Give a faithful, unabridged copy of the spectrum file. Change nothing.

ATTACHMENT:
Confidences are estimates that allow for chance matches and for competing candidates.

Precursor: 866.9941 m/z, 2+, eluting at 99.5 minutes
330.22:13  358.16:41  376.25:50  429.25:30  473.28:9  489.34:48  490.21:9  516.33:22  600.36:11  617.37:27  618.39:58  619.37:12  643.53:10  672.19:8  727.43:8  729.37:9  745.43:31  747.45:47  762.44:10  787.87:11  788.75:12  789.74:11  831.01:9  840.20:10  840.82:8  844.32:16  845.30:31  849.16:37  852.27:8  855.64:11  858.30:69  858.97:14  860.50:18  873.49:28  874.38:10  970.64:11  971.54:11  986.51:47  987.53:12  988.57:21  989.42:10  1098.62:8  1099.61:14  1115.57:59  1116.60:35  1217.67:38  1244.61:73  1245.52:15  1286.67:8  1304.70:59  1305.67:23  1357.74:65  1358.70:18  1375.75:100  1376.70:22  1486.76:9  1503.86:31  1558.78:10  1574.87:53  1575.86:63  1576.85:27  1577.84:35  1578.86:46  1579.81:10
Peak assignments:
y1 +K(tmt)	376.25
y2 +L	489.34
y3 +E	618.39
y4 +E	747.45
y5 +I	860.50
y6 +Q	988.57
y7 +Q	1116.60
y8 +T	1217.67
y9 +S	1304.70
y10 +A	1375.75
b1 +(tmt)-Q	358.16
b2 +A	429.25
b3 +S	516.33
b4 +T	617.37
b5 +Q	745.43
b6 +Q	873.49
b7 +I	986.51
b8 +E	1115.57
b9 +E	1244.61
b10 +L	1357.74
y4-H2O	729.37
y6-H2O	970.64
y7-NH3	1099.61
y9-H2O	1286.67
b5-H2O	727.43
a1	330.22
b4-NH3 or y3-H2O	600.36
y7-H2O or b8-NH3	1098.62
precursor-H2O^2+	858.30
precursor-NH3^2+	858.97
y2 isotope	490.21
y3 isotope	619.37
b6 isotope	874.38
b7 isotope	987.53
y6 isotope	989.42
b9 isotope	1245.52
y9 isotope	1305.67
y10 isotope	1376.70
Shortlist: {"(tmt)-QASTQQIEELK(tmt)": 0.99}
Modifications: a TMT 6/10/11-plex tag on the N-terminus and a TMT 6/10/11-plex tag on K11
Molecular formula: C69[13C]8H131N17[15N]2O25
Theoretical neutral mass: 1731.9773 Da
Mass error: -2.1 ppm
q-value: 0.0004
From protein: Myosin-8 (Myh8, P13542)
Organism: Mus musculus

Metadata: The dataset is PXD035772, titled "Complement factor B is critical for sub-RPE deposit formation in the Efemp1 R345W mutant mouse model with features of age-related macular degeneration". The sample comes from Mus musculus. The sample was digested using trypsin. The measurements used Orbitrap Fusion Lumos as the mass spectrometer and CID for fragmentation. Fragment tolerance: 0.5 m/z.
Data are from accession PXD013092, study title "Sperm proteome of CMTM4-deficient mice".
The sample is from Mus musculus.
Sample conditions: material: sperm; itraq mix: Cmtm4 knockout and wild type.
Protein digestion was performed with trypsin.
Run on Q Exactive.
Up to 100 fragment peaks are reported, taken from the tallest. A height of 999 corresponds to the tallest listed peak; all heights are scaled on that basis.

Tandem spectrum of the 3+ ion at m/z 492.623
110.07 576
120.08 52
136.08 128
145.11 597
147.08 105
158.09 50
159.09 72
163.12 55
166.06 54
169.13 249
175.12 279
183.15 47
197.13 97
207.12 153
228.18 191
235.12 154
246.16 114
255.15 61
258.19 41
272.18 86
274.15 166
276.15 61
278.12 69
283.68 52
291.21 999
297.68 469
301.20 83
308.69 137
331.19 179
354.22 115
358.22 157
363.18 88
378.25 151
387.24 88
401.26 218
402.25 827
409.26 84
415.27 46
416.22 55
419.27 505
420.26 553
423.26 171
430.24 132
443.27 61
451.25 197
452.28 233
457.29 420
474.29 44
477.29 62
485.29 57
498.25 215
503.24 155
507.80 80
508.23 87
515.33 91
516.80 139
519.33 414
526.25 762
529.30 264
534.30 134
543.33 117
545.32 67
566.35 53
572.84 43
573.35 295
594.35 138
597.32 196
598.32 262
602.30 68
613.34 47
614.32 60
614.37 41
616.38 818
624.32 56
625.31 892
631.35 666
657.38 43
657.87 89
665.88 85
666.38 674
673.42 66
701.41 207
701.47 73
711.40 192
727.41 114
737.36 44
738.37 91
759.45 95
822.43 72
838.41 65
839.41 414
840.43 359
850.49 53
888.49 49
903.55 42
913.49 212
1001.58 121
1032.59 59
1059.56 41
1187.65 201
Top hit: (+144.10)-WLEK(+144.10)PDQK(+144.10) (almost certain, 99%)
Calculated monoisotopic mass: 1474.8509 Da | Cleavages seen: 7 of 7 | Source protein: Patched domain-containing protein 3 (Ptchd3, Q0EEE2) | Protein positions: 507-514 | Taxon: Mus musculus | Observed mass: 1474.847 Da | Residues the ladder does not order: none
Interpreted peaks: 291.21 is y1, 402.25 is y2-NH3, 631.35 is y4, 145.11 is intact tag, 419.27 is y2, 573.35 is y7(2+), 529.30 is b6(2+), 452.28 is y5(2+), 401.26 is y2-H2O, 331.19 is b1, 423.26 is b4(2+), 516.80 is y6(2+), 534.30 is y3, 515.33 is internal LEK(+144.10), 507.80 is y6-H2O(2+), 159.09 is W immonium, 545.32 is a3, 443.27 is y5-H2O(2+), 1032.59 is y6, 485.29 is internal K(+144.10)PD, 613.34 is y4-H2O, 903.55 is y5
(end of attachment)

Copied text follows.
Confidences are estimates that allow for chance matches and for competing candidates.

Precursor: 866.9941 m/z, 2+, eluting at 99.5 minutes
330.22:13  358.16:41  376.25:50  429.25:30  473.28:9  489.34:48  490.21:9  516.33:22  600.36:11  617.37:27  618.39:58  619.37:12  643.53:10  672.19:8  727.43:8  729.37:9  745.43:31  747.45:47  762.44:10  787.87:11  788.75:12  789.74:11  831.01:9  840.20:10  840.82:8  844.32:16  845.30:31  849.16:37  852.27:8  855.64:11  858.30:69  858.97:14  860.50:18  873.49:28  874.38:10  970.64:11  971.54:11  986.51:47  987.53:12  988.57:21  989.42:10  1098.62:8  1099.61:14  1115.57:59  1116.60:35  1217.67:38  1244.61:73  1245.52:15  1286.67:8  1304.70:59  1305.67:23  1357.74:65  1358.70:18  1375.75:100  1376.70:22  1486.76:9  1503.86:31  1558.78:10  1574.87:53  1575.86:63  1576.85:27  1577.84:35  1578.86:46  1579.81:10
Peak assignments:
y1 +K(tmt)	376.25
y2 +L	489.34
y3 +E	618.39
y4 +E	747.45
y5 +I	860.50
y6 +Q	988.57
y7 +Q	1116.60
y8 +T	1217.67
y9 +S	1304.70
y10 +A	1375.75
b1 +(tmt)-Q	358.16
b2 +A	429.25
b3 +S	516.33
b4 +T	617.37
b5 +Q	745.43
b6 +Q	873.49
b7 +I	986.51
b8 +E	1115.57
b9 +E	1244.61
b10 +L	1357.74
y4-H2O	729.37
y6-H2O	970.64
y7-NH3	1099.61
y9-H2O	1286.67
b5-H2O	727.43
a1	330.22
b4-NH3 or y3-H2O	600.36
y7-H2O or b8-NH3	1098.62
precursor-H2O^2+	858.30
precursor-NH3^2+	858.97
y2 isotope	490.21
y3 isotope	619.37
b6 isotope	874.38
b7 isotope	987.53
y6 isotope	989.42
b9 isotope	1245.52
y9 isotope	1305.67
y10 isotope	1376.70
Shortlist: {"(tmt)-QASTQQIEELK(tmt)": 0.99}
Modifications: a TMT 6/10/11-plex tag on the N-terminus and a TMT 6/10/11-plex tag on K11
Molecular formula: C69[13C]8H131N17[15N]2O25
Theoretical neutral mass: 1731.9773 Da
Mass error: -2.1 ppm
q-value: 0.0004
From protein: Myosin-8 (Myh8, P13542)
Organism: Mus musculus

Metadata: The dataset is PXD035772, titled "Complement factor B is critical for sub-RPE deposit formation in the Efemp1 R345W mutant mouse model with features of age-related macular degeneration". The sample comes from Mus musculus. The sample was digested using trypsin. The measurements used Orbitrap Fusion Lumos as the mass spectrometer and CID for fragmentation. Fragment tolerance: 0.5 m/z.
Data are from accession PXD013092, study title "Sperm proteome of CMTM4-deficient mice".
The sample is from Mus musculus.
Sample conditions: material: sperm; itraq mix: Cmtm4 knockout and wild type.
Protein digestion was performed with trypsin.
Run on Q Exactive.
Up to 100 fragment peaks are reported, taken from the tallest. A height of 999 corresponds to the tallest listed peak; all heights are scaled on that basis.

Tandem spectrum of the 3+ ion at m/z 492.623
110.07 576
120.08 52
136.08 128
145.11 597
147.08 105
158.09 50
159.09 72
163.12 55
166.06 54
169.13 249
175.12 279
183.15 47
197.13 97
207.12 153
228.18 191
235.12 154
246.16 114
255.15 61
258.19 41
272.18 86
274.15 166
276.15 61
278.12 69
283.68 52
291.21 999
297.68 469
301.20 83
308.69 137
331.19 179
354.22 115
358.22 157
363.18 88
378.25 151
387.24 88
401.26 218
402.25 827
409.26 84
415.27 46
416.22 55
419.27 505
420.26 553
423.26 171
430.24 132
443.27 61
451.25 197
452.28 233
457.29 420
474.29 44
477.29 62
485.29 57
498.25 215
503.24 155
507.80 80
508.23 87
515.33 91
516.80 139
519.33 414
526.25 762
529.30 264
534.30 134
543.33 117
545.32 67
566.35 53
572.84 43
573.35 295
594.35 138
597.32 196
598.32 262
602.30 68
613.34 47
614.32 60
614.37 41
616.38 818
624.32 56
625.31 892
631.35 666
657.38 43
657.87 89
665.88 85
666.38 674
673.42 66
701.41 207
701.47 73
711.40 192
727.41 114
737.36 44
738.37 91
759.45 95
822.43 72
838.41 65
839.41 414
840.43 359
850.49 53
888.49 49
903.55 42
913.49 212
1001.58 121
1032.59 59
1059.56 41
1187.65 201
Top hit: (+144.10)-WLEK(+144.10)PDQK(+144.10) (almost certain, 99%)
Calculated monoisotopic mass: 1474.8509 Da | Cleavages seen: 7 of 7 | Source protein: Patched domain-containing protein 3 (Ptchd3, Q0EEE2) | Protein positions: 507-514 | Taxon: Mus musculus | Observed mass: 1474.847 Da | Residues the ladder does not order: none
Interpreted peaks: 291.21 is y1, 402.25 is y2-NH3, 631.35 is y4, 145.11 is intact tag, 419.27 is y2, 573.35 is y7(2+), 529.30 is b6(2+), 452.28 is y5(2+), 401.26 is y2-H2O, 331.19 is b1, 423.26 is b4(2+), 516.80 is y6(2+), 534.30 is y3, 515.33 is internal LEK(+144.10), 507.80 is y6-H2O(2+), 159.09 is W immonium, 545.32 is a3, 443.27 is y5-H2O(2+), 1032.59 is y6, 485.29 is internal K(+144.10)PD, 613.34 is y4-H2O, 903.55 is y5